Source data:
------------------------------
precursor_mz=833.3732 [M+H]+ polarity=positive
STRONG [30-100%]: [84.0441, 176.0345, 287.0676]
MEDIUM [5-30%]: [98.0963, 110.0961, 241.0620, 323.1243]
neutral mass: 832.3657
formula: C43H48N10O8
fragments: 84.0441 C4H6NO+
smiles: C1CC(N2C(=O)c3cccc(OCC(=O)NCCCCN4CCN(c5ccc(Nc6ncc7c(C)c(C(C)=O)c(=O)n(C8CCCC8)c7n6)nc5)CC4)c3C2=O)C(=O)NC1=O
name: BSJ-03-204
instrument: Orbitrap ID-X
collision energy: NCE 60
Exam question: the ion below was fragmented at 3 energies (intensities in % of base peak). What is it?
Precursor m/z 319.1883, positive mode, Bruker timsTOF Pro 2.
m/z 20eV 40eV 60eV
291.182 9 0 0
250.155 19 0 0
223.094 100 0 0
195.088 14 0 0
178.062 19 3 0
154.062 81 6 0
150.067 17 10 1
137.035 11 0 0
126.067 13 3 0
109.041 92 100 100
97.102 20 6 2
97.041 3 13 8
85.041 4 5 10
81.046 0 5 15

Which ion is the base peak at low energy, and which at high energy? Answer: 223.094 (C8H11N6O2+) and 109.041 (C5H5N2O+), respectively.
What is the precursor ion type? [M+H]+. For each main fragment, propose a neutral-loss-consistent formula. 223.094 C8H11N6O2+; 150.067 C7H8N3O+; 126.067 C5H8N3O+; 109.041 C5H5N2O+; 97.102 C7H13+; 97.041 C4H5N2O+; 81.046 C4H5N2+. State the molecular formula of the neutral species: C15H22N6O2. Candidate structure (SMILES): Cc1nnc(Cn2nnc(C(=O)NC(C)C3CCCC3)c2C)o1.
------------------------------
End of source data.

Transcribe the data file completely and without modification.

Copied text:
precursor_mz=833.3732 [M+H]+ polarity=positive
STRONG [30-100%]: [84.0441, 176.0345, 287.0676]
MEDIUM [5-30%]: [98.0963, 110.0961, 241.0620, 323.1243]
neutral mass: 832.3657
formula: C43H48N10O8
fragments: 84.0441 C4H6NO+
smiles: C1CC(N2C(=O)c3cccc(OCC(=O)NCCCCN4CCN(c5ccc(Nc6ncc7c(C)c(C(C)=O)c(=O)n(C8CCCC8)c7n6)nc5)CC4)c3C2=O)C(=O)NC1=O
name: BSJ-03-204
instrument: Orbitrap ID-X
collision energy: NCE 60
Exam question: the ion below was fragmented at 3 energies (intensities in % of base peak). What is it?
Precursor m/z 319.1883, positive mode, Bruker timsTOF Pro 2.
m/z 20eV 40eV 60eV
291.182 9 0 0
250.155 19 0 0
223.094 100 0 0
195.088 14 0 0
178.062 19 3 0
154.062 81 6 0
150.067 17 10 1
137.035 11 0 0
126.067 13 3 0
109.041 92 100 100
97.102 20 6 2
97.041 3 13 8
85.041 4 5 10
81.046 0 5 15

Which ion is the base peak at low energy, and which at high energy? Answer: 223.094 (C8H11N6O2+) and 109.041 (C5H5N2O+), respectively.
What is the precursor ion type? [M+H]+. For each main fragment, propose a neutral-loss-consistent formula. 223.094 C8H11N6O2+; 150.067 C7H8N3O+; 126.067 C5H8N3O+; 109.041 C5H5N2O+; 97.102 C7H13+; 97.041 C4H5N2O+; 81.046 C4H5N2+. State the molecular formula of the neutral species: C15H22N6O2. Candidate structure (SMILES): Cc1nnc(Cn2nnc(C(=O)NC(C)C3CCCC3)c2C)o1.